August 26, 2023, marked a historic day for the Digital Services Act (DSA) as Very Large An online platform refers to a digital service that enables interactions between two or more sets of users who are distinct but interdependent and use the service to communicate via the internet. The phrase "online platform" is a broad term used to refer to various internet services such as marketplaces, search engines, social media, etc. In the DSA, online platforms... More (VLOPs) and Very Large Online Search Engines (VLOSEs) completed their inaugural It refers to the process of identifying, analyzing, and evaluating the severity and probability of risks and threats associated with business or product development, deployment, and maintenance. In the context of the DSA, very large online platforms are required to annually assess the systemic risks stemming from the design, functioning or use of the platforms, including any actual or foreseeable... More reports. These risk assessments initiate a series of annual requirements, which encompass transparency reporting, external audits, and subsequent risk assessments.
DSA deadlines, including the upcoming October 26, 2023, deadline for transparency reporting by VLOPs and VLOSEs, have garnered international attention. However, the implications of the DSA for non-VLOPs and non-VLOSEs have not received the same level of publicity. The obligations in the DSA on the approximately 10,000 online services that could fall in scope are substantial and as the DSA-Day for all other services is approaching quickly, it’s essential to take stock on what they need to do and if any lessons can be drawn from the experiences of VLOPs and VLOSEs.
How will the DSA impact non-VLOPs?
The European Union’s online ecosystem predominantly consists of intermediary services, hosting services, and online platforms, accounting for 90% of the landscape. The DSA employs a tiered obligation structure, wherein all three of these service categories are subject to general obligations. These obligations include cooperating with national authorities when required, designating EU-specific points of contact, engaging in transparency reporting, and more. Additionally, online platforms and hosting services have specific obligations tailored to their functions. All intermediary services, hosting services, and online platforms must meet the obligations outlined in the DSA and the table below by February 17, 2024:
D(SA) Day 1 approaching quickly and preparation is key
While a six-month timeframe may appear ample at the moment, fulfilling these obligations is a formidable undertaking, even for well-established platforms. Some obligations apply to every single service, including micro and small enterprises, and they will not be so easy to comply with. A Notice-and-action is a mechanism that allows users to notify or flag illegal content to an online service. Under the DSA, notice and action mechanisms are mandatory for all hosting service providers and they must be easy to access and user-friendly. More mechanism may seem simple to begin with but ensuring compliance with ‘timely’ processing of notices will very likely require changes to existing processes. Statement of reasons to users for any type of Reviewing user-generated content to ensure that it complies with a platform’s T&C as well as with legal guidelines. See also: Content Moderator More decision will equally very likely require resources and time to build out operationally and technically.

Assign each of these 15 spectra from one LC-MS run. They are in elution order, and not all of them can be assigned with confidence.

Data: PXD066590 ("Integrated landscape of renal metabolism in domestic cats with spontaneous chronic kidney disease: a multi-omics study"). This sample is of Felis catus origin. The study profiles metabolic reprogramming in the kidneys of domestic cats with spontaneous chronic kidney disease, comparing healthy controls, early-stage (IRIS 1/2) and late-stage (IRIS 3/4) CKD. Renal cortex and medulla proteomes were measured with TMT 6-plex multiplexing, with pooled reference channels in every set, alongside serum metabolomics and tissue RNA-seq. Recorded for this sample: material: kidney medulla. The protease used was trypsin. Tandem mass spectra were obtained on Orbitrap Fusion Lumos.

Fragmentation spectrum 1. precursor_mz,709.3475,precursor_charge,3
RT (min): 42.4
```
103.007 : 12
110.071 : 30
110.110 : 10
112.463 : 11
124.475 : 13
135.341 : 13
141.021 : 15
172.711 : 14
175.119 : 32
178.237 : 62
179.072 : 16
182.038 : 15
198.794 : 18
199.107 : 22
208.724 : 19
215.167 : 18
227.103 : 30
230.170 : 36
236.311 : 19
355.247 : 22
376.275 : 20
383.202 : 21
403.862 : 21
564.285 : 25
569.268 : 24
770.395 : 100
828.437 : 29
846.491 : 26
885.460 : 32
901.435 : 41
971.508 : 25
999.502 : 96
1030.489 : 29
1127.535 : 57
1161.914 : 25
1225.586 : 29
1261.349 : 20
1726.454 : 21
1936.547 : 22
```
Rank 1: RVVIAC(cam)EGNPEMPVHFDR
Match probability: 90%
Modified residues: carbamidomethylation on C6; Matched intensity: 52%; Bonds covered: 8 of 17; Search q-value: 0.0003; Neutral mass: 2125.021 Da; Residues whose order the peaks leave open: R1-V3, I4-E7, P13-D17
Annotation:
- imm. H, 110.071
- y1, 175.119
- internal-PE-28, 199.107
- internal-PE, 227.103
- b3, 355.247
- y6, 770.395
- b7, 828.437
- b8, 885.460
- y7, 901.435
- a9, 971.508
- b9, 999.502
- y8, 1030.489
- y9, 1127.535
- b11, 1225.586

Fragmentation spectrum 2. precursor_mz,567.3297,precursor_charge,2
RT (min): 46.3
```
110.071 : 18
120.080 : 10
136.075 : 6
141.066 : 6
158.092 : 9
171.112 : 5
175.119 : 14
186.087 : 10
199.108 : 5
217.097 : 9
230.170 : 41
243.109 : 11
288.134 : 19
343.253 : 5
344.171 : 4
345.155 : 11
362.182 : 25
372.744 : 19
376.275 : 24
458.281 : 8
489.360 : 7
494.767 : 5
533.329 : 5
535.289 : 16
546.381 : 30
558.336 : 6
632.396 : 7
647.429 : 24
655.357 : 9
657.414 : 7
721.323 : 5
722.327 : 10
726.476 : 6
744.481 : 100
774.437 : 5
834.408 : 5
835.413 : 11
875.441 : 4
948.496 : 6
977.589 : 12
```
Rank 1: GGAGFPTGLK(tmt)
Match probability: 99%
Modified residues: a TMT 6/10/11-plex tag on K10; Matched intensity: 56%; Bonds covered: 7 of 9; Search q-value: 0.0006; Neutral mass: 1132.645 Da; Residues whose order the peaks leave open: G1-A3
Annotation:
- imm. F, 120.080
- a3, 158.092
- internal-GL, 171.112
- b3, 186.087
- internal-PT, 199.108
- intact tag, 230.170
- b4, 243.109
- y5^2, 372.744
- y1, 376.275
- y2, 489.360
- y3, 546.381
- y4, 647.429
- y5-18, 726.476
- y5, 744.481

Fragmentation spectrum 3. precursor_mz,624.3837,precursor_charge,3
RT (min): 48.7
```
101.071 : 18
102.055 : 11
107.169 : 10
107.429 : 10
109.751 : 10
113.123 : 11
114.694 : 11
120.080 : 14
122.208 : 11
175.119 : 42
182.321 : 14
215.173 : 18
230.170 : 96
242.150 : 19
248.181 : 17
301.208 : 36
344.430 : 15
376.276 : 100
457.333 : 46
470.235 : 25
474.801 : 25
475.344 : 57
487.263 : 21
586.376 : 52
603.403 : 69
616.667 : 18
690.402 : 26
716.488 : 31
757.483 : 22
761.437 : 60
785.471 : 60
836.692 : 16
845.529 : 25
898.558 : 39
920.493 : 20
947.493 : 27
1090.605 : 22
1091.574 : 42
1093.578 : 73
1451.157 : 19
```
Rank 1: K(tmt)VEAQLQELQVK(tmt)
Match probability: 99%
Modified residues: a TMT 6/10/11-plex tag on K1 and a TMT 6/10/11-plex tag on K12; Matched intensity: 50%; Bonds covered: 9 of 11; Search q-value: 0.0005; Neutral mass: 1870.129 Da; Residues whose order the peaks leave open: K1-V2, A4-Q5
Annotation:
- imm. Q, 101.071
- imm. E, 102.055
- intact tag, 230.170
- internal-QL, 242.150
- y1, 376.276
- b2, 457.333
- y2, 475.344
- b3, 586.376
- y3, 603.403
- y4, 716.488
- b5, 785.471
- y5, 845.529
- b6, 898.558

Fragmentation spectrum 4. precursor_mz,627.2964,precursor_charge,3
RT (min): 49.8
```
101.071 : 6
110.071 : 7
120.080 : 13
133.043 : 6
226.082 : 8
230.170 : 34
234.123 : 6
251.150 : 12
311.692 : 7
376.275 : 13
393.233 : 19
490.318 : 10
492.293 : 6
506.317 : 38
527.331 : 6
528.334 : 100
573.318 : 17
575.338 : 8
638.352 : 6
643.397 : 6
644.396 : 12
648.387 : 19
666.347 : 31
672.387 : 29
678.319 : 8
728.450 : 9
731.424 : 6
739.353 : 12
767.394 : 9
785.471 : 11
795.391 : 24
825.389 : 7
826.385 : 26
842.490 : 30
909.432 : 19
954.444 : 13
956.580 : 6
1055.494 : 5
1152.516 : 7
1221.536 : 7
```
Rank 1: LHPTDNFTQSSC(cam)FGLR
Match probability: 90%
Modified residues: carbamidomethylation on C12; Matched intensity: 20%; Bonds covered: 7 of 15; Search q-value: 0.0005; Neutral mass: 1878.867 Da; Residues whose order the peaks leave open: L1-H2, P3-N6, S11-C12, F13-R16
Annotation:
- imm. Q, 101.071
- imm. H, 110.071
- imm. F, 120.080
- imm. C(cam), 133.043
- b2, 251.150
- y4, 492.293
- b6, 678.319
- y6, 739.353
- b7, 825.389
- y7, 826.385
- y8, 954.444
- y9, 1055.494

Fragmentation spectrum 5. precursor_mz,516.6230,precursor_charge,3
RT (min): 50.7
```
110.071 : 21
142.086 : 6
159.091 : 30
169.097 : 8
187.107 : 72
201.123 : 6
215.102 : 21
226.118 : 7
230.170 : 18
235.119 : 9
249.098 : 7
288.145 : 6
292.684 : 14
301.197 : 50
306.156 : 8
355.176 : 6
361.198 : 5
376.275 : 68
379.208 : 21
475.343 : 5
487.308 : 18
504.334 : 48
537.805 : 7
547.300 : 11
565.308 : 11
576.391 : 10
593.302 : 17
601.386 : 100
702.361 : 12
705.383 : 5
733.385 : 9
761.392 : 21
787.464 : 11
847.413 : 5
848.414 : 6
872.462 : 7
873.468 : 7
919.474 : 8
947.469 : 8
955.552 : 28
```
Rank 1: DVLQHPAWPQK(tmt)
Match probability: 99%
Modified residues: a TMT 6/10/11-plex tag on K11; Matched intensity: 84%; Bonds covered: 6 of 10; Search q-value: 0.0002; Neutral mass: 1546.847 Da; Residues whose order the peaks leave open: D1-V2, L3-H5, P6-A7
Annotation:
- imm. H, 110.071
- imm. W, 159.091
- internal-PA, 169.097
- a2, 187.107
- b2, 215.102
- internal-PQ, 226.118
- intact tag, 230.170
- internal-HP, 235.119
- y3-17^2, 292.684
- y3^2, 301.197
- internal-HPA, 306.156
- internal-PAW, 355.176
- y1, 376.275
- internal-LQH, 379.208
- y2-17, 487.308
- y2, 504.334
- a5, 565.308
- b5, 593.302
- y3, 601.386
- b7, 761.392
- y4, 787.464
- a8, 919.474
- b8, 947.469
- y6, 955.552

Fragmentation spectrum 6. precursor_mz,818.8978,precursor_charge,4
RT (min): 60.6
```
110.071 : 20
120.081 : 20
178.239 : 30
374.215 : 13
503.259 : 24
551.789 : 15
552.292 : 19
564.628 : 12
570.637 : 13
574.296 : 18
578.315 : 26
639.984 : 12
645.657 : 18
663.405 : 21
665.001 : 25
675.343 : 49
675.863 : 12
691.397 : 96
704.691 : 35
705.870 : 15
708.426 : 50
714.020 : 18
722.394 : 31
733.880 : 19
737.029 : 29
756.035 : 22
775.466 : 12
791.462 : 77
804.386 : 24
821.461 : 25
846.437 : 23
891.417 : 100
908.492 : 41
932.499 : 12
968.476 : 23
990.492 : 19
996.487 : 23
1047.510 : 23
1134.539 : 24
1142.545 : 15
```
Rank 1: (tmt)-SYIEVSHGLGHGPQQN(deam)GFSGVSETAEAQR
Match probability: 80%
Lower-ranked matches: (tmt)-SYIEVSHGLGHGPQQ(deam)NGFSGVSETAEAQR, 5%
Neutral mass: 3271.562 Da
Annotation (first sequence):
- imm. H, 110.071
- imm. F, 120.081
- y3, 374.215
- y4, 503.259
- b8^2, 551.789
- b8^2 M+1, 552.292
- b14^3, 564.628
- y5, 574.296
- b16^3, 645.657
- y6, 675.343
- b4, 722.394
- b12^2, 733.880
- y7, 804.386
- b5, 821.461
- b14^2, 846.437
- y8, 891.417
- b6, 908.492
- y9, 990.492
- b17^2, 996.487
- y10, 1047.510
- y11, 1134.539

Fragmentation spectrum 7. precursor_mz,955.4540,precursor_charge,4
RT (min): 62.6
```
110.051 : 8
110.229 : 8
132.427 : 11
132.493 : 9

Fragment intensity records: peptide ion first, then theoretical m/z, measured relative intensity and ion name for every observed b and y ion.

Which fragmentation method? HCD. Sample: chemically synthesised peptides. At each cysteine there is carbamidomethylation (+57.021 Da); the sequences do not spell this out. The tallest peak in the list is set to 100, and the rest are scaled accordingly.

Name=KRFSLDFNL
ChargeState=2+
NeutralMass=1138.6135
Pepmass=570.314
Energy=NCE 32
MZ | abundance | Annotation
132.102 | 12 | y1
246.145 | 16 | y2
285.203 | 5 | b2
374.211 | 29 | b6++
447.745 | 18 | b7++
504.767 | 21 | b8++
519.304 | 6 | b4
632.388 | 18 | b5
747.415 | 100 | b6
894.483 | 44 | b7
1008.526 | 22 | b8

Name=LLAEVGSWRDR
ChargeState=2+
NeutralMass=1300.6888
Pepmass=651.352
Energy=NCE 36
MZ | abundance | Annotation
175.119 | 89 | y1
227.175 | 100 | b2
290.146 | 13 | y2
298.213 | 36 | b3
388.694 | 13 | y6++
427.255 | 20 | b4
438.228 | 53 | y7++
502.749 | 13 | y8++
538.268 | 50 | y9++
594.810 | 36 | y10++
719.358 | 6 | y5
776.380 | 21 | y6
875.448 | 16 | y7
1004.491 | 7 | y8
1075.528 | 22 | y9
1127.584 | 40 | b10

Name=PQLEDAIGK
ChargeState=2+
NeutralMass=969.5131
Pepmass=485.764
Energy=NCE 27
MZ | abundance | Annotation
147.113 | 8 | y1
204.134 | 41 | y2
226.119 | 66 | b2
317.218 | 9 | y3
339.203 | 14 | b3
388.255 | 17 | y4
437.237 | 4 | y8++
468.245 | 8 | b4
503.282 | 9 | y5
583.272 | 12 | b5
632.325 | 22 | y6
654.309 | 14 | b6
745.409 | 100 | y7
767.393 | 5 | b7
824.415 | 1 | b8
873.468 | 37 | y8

Further, let’s take Transparency Reporting, a requirement that applies to every medium sized online service. It necessitates not only the provision of details regarding legal orders received from member states, categorized by the type of illegal content, but also encompasses notices submitted by Generally, this refers to individuals or entities that have proven expertise in flagging harmful or illegal content to online service providers. Within the meaning of the DSA, trusted flaggers are entities that have been awarded an official status by a Digital Service Coordinator. Online platforms will need to ensure notices from such organizations are treated with priority. More, along with an explanation of the actions taken in accordance with terms and conditions or legal compliance. Furthermore, services are obligated to provide comprehensive insights into their content moderation systems, whether human or automated, classified by the type of violation. Finding this complex? Wait, there’s more: As businesses are well aware, content moderation is an inherently imprecise task, and thus, under Article 15 of the DSA, services must also provide indicators of accuracy, error rates of automated moderation, and the safeguards implemented, to satisfy the EU Member States. These are merely some of the many requirements that intermediary, hosting, and online platform services are obliged to adhere to and their impact on individual businesses will be varied. What is certain, is that, preparation, if not already in progress, should start immediately to ensure compliance.
How can Tremau Help?
Recognizing that compliance with the DSA’s provisions is an ongoing commitment, businesses must establish safety and compliance mechanisms with scalability in mind. This is where Tremau steps in – we offer comprehensive compliance solutions not only for regulatory obligations of today, but also upcoming ones like the Online Safety Bill in the UK. Backed by a team of regulatory experts, Tremau simplifies your transition to global compliance obligations, ensuring the safeguarding of your users, optimizing content moderation efficiency, and bolstering your organization’s reputation.